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  • Garský, Salla (Salla Garský, 2014)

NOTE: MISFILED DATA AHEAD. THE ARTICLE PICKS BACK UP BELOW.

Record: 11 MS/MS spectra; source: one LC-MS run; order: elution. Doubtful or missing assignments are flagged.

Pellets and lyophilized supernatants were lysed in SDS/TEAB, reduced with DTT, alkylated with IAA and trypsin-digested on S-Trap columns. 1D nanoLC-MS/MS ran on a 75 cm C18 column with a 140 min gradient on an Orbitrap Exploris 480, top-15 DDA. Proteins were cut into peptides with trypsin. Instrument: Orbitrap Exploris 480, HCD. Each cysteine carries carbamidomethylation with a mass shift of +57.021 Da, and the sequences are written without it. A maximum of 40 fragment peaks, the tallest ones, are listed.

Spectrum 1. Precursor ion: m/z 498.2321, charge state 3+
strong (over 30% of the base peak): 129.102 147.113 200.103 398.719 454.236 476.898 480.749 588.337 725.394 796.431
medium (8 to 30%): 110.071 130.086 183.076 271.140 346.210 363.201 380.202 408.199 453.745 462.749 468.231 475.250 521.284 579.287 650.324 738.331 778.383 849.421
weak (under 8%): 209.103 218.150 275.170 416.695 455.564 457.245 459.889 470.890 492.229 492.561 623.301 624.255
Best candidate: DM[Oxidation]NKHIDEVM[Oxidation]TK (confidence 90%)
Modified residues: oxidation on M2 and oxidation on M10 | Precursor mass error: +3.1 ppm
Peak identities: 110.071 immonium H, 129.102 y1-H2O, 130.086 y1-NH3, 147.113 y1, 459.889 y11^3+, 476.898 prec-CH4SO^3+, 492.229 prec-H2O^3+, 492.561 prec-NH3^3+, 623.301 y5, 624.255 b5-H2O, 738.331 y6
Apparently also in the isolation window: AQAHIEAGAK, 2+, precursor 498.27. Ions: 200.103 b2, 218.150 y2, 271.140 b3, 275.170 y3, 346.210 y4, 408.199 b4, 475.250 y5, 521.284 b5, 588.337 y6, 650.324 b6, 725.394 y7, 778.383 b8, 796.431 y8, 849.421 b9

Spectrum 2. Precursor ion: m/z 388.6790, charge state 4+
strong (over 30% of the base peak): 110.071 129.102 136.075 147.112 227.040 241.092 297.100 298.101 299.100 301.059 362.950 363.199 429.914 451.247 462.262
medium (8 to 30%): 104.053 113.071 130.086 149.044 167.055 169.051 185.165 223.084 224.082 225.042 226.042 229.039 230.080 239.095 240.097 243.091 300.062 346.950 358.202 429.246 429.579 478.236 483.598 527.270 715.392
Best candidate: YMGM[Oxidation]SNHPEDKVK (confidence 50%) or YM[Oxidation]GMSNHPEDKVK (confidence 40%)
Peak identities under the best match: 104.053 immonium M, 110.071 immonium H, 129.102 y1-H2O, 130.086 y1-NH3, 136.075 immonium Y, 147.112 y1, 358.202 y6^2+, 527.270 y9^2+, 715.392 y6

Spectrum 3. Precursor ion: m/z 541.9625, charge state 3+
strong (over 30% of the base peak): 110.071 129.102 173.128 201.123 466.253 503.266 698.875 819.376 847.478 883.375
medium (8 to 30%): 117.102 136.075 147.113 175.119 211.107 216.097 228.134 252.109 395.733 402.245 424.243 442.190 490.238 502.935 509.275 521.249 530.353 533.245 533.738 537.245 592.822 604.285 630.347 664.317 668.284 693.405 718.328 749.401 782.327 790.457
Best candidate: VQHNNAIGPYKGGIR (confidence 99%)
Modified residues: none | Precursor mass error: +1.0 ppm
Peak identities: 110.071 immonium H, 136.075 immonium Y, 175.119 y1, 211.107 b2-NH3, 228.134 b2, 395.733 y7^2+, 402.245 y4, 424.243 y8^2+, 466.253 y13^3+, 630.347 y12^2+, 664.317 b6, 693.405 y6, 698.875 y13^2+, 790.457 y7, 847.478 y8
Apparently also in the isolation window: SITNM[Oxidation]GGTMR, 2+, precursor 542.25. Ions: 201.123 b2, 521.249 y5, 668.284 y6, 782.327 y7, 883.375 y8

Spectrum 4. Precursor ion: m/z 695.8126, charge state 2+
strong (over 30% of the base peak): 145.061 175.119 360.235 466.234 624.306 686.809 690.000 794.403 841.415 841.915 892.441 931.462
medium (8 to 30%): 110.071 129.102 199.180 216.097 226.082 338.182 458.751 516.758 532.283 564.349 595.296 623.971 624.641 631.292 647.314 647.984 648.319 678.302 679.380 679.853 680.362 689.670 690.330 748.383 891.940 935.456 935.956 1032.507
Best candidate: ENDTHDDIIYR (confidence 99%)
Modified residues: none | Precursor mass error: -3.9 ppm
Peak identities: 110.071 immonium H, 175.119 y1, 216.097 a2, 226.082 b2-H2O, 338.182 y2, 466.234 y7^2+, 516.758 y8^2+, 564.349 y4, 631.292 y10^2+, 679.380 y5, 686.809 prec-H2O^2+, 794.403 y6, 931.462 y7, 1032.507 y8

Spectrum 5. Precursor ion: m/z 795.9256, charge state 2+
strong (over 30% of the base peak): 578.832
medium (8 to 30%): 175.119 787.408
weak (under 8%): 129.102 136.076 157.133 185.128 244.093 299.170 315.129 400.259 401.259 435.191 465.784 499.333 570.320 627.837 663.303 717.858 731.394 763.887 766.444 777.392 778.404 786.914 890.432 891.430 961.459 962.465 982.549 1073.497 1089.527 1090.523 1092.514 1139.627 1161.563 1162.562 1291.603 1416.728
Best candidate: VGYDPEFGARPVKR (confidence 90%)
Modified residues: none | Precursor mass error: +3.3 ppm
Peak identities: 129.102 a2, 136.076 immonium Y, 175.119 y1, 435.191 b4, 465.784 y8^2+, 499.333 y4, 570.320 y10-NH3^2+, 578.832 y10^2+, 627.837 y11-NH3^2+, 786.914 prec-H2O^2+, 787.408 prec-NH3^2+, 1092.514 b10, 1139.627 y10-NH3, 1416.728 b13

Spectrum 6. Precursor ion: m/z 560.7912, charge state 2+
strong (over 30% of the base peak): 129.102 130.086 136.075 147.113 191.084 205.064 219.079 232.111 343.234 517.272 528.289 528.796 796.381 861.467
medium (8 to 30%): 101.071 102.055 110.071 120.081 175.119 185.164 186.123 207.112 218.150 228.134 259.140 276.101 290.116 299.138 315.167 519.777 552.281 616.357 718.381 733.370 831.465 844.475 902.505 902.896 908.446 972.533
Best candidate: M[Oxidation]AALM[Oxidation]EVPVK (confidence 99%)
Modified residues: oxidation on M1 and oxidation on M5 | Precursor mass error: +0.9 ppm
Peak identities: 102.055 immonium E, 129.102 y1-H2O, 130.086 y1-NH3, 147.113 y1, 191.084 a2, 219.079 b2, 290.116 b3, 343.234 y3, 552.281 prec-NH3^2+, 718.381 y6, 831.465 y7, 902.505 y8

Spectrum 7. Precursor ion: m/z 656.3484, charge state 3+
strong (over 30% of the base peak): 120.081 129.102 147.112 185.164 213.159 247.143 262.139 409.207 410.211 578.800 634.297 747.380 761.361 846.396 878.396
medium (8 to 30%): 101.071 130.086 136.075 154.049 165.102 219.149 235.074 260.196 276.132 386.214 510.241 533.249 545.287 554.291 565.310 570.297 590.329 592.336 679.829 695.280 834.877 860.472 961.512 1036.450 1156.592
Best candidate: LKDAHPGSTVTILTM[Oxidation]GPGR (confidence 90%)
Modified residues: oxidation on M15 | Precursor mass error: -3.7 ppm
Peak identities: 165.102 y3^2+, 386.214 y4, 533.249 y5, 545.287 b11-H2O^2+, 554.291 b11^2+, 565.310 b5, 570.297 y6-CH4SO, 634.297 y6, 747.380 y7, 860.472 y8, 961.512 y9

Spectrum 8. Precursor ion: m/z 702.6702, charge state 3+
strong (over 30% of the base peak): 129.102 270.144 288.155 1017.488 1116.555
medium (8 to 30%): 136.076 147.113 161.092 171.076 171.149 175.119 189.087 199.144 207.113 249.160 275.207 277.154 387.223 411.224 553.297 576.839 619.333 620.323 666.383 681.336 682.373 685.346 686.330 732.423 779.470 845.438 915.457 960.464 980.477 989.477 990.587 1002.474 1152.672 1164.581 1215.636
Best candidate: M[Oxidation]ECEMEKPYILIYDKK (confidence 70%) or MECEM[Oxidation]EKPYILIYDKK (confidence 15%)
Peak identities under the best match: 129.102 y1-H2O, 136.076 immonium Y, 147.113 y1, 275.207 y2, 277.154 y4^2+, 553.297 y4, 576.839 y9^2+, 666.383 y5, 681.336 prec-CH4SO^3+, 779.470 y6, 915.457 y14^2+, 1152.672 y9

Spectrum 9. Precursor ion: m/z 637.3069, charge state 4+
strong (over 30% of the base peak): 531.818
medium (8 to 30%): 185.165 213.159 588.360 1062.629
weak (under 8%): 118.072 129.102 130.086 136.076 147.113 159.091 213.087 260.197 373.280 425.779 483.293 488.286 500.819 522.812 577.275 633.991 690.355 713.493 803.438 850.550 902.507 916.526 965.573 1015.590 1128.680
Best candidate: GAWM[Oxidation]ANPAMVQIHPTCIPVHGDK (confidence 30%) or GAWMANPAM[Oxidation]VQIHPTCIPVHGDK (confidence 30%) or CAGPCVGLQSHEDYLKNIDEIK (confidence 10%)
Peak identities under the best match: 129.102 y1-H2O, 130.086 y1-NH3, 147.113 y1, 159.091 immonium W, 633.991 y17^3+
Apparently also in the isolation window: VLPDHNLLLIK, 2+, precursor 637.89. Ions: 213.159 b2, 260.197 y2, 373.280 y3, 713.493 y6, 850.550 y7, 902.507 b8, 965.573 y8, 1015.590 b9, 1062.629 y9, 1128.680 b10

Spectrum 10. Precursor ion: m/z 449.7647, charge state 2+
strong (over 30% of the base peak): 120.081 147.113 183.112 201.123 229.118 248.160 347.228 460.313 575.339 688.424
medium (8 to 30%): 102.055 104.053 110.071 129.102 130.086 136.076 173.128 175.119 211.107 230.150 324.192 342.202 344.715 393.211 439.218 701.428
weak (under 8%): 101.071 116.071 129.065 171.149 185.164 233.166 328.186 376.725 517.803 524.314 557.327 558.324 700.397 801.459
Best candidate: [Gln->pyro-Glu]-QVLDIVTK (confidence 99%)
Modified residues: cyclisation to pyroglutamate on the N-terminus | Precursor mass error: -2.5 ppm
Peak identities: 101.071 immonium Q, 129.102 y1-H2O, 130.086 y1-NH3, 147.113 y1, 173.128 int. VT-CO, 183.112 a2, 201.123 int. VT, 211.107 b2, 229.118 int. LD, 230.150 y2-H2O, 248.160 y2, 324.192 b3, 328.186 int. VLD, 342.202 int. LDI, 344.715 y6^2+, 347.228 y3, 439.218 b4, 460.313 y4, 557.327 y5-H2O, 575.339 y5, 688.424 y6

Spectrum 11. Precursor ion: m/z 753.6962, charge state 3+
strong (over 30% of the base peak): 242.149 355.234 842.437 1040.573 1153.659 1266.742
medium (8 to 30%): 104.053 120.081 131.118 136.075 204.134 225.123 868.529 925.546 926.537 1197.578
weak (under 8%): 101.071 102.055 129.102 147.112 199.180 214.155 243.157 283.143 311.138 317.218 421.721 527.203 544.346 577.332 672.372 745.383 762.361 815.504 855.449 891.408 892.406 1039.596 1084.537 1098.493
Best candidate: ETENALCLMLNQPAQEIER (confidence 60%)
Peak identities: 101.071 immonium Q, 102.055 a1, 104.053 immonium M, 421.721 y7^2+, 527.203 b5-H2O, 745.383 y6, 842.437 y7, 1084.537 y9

This dissertation addresses the institutionalization of the International Criminal Court (ICC). In July 1998, the US suffered a diplomatic defeat as 120 states voted for the establishment of an ICC that is fairly independent from the United Nations. During the negotiations on the ICC, the US had tried to secure control over the new institution through, amongst other things, its veto power at the UN Security Council, but a coalition of states, steered by European countries, axed the plan. When the G. W. Bush Administration came into power, it started to prevent states from supporting the ICC with economic coercion. At the same time, the EU launched a global campaign for the universalization of the court. Scholars of international law and international relations tend to handle the ratification of human rights treaties as the discretion of a nation state. I argue that exogenous pressure exercised by the EU and the US influenced states commitment to the ICC. Hence, I explain the emergence of the ICC with a novel theoretical concept, normative binding. Normative binding is a foreign policy strategy that aims at tying down unilateral politics of actors that do not prefer to cooperate. The idea is to promote multilateral institutions, because they have the prospect to become binding even on unilateralist actors if the majority adheres to their rules and norms. I test the normative binding argument with qualitative and quantitative analysis and start with case studies on Germany, the US, and the EU. By using primary sources, I seek to answer the question: What explains the establishment of the ICC? With the method of process tracing, I create historical patterns and test the hypothesis of normative binding by contrasting it to alternative theoretical explanations. I find that due to generational changes and European integration, Germany, the aggressor of the WWII, has become a normative binder. US policy, in turn, has not changed much in the last 100 years and follows national interests that favor a selective approach to international justice. The EU s policy on the ICC developed as a response to the negative US stance. In addition to its successful coalition building during the negotiations on the ICC, the EU has employed normative binding tactics, in particular persuasion and issue-linkages, in its universal ratification campaign. The large-N quantitative analysis asks: What explains late ratifications to the Rome Statute? Qualitatively, I seek to answer the same question with case studies on an underanalyzed region, Southeast Asia. In the case studies on the Philippines and Indonesia, I test the hypothesis of exogenous pressure by systematically analyzing alternative explanations, e.g. legal and political factors, the human rights situation, norm diffusion, and common identities. I find that for years US coercion hindered the Philippines ratification and the EU s normative binding attempts had no real effect until US pressure eased. Once the Philippines joined the ICC, rational calculations guided the commitment as only a few months after the ratification the Philippines had something that it had desired for years: an international judge of its own. In Indonesia, the US and EU claims found little response. Indonesia s foreign policy agenda has traditionally emphasized state sovereignty and territorial integrity, values that do not fit well with the norms of the ICC. Thus, instead of promoting international justice, it preferred lucrative oil deals with Sudan. In general, the institutionalization of the ICC was a multifaceted process that constantly moved between international and national spheres: domestic actors shaped multilateral negotiations and when states considered committing to the ICC, international interests interfered. Thus, the emergence of international institutions should be examined with approaches that take into account both endogenous and exogenous influences.